The plan involves robbing an entire town in six hours. The mining town is isolated, located miles away from the any other city and built within a canyon resulting in a single route in or out of the town. Because of its unique location, all the calls are routed through the small phone company, any alarm simply notifies the police, and everyone uses the same bank. The job is complicated, including tasks such as securing the entire police station, monitoring all calls in and out of the town, breaking into safes, avoiding the state trooper barracks six miles down the road, finding and securing a safe location for the days after the heist, and keeping the public none the wiser throughout it all. Imagine Oceans Eleven except way, way less self-obsessed and flashy.
In any other plot-driven narrative, character development would get lost in the meticulous story planning and advancement. Fortunately, Cooke masterfully conveys the minor quirks and intricacies of even minor characters like Cho, Grofield, Wycza, Wiss, Palm, Elkins, Chambers, “Pop”, and Salsa. Yes, none of these men get first names, but why would they? In Parker’s world of secrets and shadow operations, knowing someone’s real identity is as much of a liability as not trusting them at all. We don’t need to know their real names to form emotional connections with these characters. Where Parker provides the cold, steely logic in the group, the supporting cast brings humanity and diversity. In The Hunter and The Outfit, there were good guys (more or less) and bad guys. This time, Parker and his friends are less noble in their causes, leading to moments of ethical relativism.
Throughout it all, Cooke keeps things simple. Much like Parker, Cooke only uses the words he absolutely needs to, and only when it’s necessary. And while the artwork is full, rich, and textured, it only shows us what we need to see. The tale unfolds in a fairly predictable way, so it becomes the detail and the style that really make The Score so fantastic. The twists and turns in the plan offer some interesting narrative mechanics, but even then, the focus stays on Parker and his interactions with those around him. There is no “MAJOR DEATH!” or “HUGE SHAKE-UP!” at the end. There are no scenes of decadent parties or celebrations in honor of a job well done. These men understand their place in the world, a world where what they do is illegal and how they accomplish what they do can sometimes become violent and deadly. They don’t vilify themselves or each other, but they also don’t fool themselves into thinking that what they do is good, in the strictest sense of the word.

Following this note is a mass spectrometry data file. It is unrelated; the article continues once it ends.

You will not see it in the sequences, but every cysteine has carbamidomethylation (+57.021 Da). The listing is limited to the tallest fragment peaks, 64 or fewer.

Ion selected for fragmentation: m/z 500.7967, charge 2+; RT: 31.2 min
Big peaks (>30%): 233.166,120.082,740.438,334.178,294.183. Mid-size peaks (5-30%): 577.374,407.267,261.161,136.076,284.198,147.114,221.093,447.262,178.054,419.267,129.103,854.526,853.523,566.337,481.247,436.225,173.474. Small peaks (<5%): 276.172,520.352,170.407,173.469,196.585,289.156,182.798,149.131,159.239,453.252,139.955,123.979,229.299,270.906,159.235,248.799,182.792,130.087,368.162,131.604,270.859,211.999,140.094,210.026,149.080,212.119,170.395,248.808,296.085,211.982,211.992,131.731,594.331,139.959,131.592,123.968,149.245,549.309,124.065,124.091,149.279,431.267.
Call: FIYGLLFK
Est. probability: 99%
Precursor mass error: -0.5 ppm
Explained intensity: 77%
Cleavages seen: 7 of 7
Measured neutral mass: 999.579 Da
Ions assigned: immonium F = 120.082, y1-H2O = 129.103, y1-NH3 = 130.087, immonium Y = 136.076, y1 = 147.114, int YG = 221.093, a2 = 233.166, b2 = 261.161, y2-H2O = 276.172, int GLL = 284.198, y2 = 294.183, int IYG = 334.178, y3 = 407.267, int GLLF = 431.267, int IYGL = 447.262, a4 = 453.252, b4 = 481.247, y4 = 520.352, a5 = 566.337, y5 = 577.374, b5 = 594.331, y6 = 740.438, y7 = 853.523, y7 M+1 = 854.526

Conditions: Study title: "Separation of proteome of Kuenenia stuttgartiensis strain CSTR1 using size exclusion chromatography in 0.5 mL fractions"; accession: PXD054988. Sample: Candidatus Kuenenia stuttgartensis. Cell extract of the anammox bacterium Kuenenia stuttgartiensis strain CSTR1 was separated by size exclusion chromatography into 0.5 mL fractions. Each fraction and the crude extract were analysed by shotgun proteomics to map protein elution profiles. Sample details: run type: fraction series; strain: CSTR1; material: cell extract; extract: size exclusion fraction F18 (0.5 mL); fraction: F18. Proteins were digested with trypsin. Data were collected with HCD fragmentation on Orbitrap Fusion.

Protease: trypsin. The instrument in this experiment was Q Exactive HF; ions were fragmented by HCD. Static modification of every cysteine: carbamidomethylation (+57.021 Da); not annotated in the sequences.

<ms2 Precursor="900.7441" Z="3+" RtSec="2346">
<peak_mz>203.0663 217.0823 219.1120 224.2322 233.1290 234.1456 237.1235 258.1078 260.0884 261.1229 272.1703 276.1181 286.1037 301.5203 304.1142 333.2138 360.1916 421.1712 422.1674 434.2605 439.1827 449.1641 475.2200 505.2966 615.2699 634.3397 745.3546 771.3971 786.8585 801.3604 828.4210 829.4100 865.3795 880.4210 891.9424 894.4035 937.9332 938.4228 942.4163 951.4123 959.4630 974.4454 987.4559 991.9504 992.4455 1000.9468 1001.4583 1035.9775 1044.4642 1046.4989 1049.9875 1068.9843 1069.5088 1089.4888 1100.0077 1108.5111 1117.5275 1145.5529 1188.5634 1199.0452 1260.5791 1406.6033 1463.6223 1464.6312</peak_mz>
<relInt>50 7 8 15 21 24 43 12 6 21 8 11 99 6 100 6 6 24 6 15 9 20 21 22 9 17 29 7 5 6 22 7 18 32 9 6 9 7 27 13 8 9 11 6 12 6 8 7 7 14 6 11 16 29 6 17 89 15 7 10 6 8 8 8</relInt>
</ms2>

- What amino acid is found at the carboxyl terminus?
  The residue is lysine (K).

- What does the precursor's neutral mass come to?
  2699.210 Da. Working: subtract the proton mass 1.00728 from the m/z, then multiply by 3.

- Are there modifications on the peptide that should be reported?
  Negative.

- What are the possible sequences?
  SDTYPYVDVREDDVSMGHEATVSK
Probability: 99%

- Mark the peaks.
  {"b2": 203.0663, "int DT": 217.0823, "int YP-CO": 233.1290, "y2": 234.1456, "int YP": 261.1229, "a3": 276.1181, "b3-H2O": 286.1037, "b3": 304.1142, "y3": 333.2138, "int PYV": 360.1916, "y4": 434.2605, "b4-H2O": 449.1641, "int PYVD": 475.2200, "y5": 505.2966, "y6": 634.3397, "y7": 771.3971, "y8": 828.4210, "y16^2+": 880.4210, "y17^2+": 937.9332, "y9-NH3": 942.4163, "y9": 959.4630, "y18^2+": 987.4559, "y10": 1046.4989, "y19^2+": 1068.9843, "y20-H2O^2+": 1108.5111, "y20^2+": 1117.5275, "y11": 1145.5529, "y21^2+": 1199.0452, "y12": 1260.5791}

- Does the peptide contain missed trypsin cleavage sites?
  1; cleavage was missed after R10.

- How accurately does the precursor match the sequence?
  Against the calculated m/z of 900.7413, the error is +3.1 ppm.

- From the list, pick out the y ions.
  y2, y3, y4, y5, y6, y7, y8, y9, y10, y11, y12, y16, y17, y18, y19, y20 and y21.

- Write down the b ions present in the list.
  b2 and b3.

The Score succeeds on every front: as a solid period piece, as an excellent adaptation of a fantastic book, and as a solid graphic experience of the 1960s through the lens of a quiet, unyielding thief with nothing to lose. Richard Stark’s source material provides the content, and Darwyn Cooke’s nigh perfect handling of said material is breathtaking in the way he mirrors the minimalism of the era through controlled and paced dialogue, monochrome panels that somehow have more life than most color-filled pages these days, and overall mood and style. This original graphic novel stands on it’s own as a monumental achievement, even if you haven’t read the first two books. A library of Parker novels means that Cooke has plenty of material to play with. Hopefully, he’ll continue this excellent series that continues to set the example for how comic books can be done right.